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Goats And Sheep (Indirectly) Fight Fires In Heartwarming BBC Video

Goats (and sheep) have been recruited in the effort to fight wildfires.

Northern Spain has a "Fire Flocks" project, in which dozens and dozens of the ruminants chip in by doing what they do so well: eat.

A new video from BBC World Hacks, which highlights "brilliant solutions to the world's problems," tells the story. It was published on October 11.

"They eat what is the fuel for fires," says Sergi Nuss, who runs the project, which is based in Girona, an area where there were recurrent wildfires in summer.

By chowing down on grass and the leaves of young trees and bushes, the goats and sheep can help reduce the chance that a fire will spread through grasslands and treetops.

An added bonus is that the project creates more work for shepherds, who are a disappearing breed. To further boost the career prospects of shepherds, the Fire Flocks group encourages local butchers to promote the sale of goat meat.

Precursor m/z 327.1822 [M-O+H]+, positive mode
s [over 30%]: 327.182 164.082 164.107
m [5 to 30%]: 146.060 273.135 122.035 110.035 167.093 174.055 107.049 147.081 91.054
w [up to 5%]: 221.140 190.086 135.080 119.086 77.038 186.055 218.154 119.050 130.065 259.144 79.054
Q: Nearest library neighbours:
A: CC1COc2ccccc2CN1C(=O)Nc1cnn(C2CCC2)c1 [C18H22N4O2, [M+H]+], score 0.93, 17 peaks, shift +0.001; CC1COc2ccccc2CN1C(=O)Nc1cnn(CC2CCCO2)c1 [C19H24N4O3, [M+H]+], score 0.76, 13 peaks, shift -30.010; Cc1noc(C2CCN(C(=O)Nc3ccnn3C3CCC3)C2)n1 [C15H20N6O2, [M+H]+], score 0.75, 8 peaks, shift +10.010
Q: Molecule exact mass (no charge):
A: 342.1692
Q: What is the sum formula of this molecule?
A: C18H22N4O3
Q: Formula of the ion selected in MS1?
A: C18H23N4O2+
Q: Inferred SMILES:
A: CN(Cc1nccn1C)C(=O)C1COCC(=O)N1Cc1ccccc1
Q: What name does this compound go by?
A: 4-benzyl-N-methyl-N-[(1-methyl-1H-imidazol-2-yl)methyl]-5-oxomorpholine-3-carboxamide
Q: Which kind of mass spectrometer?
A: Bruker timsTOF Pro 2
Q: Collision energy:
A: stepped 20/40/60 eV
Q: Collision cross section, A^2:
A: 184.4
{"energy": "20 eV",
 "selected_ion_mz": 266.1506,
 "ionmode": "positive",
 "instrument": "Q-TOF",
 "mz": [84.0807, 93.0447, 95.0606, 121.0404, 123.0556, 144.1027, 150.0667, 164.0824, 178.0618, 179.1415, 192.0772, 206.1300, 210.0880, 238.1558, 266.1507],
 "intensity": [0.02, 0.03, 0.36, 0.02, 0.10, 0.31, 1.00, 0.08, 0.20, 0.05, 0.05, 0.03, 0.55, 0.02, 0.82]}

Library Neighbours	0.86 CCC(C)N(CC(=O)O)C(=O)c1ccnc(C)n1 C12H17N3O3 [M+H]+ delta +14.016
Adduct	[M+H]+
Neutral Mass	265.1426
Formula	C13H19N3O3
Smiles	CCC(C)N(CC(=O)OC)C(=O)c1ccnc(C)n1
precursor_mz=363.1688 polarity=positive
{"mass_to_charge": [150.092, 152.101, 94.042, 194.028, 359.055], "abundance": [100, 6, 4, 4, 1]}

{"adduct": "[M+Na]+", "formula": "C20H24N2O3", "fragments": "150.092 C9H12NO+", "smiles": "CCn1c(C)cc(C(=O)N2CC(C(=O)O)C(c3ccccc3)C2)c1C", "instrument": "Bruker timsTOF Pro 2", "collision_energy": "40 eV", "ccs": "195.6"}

It is worth noting that goats and sheep are a bit different in their consumption habits. Sheep are mainly grazers, with their head down in the grass, while goats are more adventurous and will climb trees to browse for supper. But in the BBC's inspiring video of their fire-fighting efforts, the livestock appear to have no problem getting along amid the greenery.

Copyright 2020 NPR. To see more, visit https://www.npr.org.

Marc Silver
Marc Silver, who edits NPR's global health blog, has been a reporter and editor for the Baltimore Jewish Times, U.S. News & World Report and National Geographic. He is the author of Breast Cancer Husband: How to Help Your Wife (and Yourself) During Diagnosis, Treatment and Beyond and co-author, with his daughter, Maya Silver, of My Parent Has Cancer and It Really Sucks: Real-Life Advice From Real-Life Teens. The NPR story he co-wrote with Rebecca Davis and Viola Kosome -- 'No Sex For Fish' — won a Sigma Delta Chi award for online reporting from the Society of Professional Journalists.